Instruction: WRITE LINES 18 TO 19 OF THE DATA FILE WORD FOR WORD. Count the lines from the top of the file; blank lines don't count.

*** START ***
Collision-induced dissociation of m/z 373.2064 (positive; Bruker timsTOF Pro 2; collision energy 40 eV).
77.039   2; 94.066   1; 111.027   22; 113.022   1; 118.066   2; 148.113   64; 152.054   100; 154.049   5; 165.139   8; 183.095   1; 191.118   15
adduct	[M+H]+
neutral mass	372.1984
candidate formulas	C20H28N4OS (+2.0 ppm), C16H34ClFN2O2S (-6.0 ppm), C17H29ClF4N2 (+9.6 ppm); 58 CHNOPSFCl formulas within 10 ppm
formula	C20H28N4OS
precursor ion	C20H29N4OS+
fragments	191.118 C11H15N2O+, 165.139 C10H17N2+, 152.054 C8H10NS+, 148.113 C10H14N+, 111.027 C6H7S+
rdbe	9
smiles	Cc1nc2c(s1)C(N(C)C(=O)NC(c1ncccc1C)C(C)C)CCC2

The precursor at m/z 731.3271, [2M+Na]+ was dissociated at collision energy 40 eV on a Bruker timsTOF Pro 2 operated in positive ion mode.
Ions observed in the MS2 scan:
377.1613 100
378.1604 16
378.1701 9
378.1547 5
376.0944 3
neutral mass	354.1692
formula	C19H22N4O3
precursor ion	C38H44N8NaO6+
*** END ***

neutral mass	354.1692
formula	C19H22N4O3